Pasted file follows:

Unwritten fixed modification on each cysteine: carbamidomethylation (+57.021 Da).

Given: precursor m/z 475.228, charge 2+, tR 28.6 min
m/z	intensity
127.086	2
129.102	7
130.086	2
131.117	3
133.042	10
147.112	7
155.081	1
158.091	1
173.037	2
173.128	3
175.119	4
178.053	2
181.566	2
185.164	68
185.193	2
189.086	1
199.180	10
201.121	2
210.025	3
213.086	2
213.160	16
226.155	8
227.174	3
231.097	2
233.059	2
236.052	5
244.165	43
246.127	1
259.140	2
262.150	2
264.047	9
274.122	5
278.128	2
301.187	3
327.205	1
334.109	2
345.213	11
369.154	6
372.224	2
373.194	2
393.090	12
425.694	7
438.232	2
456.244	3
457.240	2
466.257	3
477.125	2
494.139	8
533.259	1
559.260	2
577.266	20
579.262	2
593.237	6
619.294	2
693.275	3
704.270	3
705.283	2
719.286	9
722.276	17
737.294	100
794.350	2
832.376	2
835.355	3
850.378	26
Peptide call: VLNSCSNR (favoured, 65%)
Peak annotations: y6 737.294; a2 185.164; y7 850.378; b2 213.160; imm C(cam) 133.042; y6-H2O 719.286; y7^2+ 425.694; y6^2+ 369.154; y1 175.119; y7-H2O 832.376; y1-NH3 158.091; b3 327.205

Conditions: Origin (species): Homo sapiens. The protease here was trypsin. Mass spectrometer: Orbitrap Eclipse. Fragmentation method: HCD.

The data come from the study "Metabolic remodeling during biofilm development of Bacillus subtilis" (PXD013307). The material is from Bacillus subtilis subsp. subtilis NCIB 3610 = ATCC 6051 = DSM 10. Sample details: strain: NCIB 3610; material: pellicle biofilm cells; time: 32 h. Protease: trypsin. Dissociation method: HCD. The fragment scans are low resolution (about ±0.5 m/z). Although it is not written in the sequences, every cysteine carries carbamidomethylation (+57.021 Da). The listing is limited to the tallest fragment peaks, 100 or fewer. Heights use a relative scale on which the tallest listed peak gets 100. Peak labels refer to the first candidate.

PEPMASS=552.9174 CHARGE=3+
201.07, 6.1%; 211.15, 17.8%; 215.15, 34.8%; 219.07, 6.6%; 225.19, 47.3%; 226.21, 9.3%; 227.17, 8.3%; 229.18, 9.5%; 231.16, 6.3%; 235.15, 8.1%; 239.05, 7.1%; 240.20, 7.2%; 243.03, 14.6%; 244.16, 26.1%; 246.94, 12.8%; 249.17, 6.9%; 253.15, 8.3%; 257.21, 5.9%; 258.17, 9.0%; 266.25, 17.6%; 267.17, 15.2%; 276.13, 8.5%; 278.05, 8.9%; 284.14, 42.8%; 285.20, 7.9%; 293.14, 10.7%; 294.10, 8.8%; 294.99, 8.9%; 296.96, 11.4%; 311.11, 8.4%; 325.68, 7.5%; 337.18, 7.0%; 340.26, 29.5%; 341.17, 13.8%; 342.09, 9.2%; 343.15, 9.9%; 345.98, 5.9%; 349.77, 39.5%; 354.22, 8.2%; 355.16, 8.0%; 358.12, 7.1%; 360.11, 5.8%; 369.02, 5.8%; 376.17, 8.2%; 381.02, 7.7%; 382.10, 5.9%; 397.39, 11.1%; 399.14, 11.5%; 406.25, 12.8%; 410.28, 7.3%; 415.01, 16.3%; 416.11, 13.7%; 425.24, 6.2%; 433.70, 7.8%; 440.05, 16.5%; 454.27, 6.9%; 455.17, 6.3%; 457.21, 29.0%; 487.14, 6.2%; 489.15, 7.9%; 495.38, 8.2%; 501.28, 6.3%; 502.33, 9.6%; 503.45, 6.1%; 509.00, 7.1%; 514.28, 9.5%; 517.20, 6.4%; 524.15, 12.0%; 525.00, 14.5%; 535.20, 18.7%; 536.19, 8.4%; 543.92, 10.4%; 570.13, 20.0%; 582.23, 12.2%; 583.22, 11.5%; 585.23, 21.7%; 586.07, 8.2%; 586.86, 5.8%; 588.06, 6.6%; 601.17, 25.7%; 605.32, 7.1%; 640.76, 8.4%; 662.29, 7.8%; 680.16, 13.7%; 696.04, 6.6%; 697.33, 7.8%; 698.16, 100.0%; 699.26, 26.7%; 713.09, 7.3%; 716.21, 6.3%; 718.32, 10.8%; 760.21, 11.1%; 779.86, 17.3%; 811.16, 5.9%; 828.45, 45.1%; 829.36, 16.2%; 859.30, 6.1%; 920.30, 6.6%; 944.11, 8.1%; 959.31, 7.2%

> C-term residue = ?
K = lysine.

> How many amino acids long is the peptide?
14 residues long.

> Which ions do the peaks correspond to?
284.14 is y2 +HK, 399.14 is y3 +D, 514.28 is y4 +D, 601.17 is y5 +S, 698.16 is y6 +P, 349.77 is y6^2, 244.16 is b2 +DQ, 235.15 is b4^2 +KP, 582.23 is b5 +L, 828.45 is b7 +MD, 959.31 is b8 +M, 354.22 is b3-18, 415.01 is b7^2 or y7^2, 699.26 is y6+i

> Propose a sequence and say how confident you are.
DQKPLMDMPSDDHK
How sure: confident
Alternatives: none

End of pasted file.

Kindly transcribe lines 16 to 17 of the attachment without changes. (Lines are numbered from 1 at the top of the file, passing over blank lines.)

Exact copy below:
181.566	2
185.164	68